- July 27/August 9—Glorification: This is the anniversary of the joint-glorification (canonization) of Herman of Alaska as a saint in 1970.
- November 15/28—Repose: This is the anniversary of the actual death of Saint Herman.
- December 13/25—Repose: Due to an error in record keeping, this was originally thought to be the day of Saint Herman's death, and because of the long-established tradition of celebrating his memory on this day, it has remained a feast day. It is more likely that this is the day he was buried. For those Orthodox Christians who follow the Julian Calendar, this day falls on December 25 of the Gregorian Calendar, and thus provides a spiritual alternative to what some believe to be the increasingly secularized celebration of Christmas.
- Second Sunday after Pentecost:, as one of the saints commemorated on the Synaxis of the Saints of North America—this is a moveable feast of the ecclesiastical year, and the date of its observance will change from year to year.
The major portion of his relics are preserved at Holy Resurrection Cathedral in Kodiak, Alaska, while his burial site at the Sts. Sergius and Herman Chapel, Spruce Island, Alaska is an important pilgrimage site, where the devout will often take soil from his grave and water from the spring named in his honour. A portion of his relics are enshrined at the St. Ignatius Chapel at the Antiochan Village in Pennsylvania, a conference and retreat center of the Antiochian Orthodox Christian Archdiocese of North America, where he is regarded as one of their patron saints.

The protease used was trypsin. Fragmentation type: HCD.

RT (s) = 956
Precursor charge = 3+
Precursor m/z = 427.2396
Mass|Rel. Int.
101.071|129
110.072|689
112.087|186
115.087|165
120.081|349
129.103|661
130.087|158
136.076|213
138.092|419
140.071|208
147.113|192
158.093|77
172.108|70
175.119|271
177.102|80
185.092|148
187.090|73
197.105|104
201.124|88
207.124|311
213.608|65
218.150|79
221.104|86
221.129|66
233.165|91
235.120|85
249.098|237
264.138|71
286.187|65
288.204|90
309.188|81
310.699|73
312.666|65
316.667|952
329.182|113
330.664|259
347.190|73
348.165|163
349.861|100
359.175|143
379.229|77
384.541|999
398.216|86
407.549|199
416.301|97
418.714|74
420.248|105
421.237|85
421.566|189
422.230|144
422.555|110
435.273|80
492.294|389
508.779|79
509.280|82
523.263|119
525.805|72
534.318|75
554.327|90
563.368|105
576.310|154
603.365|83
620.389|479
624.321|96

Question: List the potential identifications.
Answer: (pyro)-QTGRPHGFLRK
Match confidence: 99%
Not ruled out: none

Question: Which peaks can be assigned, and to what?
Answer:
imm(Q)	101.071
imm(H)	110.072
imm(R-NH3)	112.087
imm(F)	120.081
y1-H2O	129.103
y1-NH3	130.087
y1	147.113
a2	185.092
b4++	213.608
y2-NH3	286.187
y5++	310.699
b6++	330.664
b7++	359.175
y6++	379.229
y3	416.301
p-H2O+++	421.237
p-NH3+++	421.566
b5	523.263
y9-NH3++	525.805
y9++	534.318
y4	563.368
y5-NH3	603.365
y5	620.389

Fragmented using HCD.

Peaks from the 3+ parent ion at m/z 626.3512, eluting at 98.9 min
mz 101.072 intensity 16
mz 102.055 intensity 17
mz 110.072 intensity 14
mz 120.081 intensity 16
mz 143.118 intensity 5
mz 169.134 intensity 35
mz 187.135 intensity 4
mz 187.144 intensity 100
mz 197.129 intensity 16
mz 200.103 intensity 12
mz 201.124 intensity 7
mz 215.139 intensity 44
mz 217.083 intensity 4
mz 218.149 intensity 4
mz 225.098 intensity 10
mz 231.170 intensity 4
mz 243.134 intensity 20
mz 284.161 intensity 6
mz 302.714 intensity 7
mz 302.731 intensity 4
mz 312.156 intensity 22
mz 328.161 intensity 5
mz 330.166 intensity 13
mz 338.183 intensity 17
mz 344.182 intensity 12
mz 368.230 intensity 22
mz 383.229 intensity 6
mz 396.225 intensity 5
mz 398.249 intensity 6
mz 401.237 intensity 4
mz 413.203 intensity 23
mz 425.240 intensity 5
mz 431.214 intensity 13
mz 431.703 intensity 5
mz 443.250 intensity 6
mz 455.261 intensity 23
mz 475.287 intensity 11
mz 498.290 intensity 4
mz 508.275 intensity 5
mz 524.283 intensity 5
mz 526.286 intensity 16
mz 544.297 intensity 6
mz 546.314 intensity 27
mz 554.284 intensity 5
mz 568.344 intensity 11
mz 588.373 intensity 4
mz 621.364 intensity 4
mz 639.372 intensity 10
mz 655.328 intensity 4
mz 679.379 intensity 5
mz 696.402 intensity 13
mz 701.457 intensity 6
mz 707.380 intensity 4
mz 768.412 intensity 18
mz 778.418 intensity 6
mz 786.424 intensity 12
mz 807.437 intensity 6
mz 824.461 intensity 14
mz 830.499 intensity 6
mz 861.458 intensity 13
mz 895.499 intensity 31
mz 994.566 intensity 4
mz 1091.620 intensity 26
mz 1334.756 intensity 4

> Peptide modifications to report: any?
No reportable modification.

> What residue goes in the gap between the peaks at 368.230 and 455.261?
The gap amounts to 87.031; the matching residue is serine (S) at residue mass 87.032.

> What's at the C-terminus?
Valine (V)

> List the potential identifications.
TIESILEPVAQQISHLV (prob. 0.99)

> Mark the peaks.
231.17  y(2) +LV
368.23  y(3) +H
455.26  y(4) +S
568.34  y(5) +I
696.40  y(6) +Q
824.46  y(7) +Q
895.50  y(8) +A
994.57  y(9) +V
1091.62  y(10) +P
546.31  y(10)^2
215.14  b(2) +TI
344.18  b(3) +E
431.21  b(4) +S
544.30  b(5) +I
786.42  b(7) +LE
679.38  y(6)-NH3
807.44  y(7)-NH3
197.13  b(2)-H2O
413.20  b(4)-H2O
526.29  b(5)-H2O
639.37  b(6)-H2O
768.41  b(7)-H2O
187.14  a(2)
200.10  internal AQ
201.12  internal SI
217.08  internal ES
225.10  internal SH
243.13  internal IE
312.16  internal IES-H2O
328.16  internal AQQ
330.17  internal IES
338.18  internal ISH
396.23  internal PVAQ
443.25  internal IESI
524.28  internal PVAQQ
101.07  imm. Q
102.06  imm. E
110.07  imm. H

In 1963, with the blessing of St. John Maximovitch, Archbishop of Shanghai and San Francisco, a community of Orthodox booksellers and publishers called the St. Herman of Alaska Brotherhood was formed to publish Orthodox missionary information in English. One of the founders was Father Seraphim Rose. The Brotherhood did much to advance the cause of St. Herman's glorification as a saint. Saint Herman's Orthodox Theological Seminary in Kodiak, Alaska is named in his honor, as are numerous parish churches throughout the world.
On Tuesday, August 4, 1970, the 91st Congress of the United States acknowledged the Glorification of St Herman of Alaska with a speech in the Senate, and his biography was formally entered into the Congressional Record.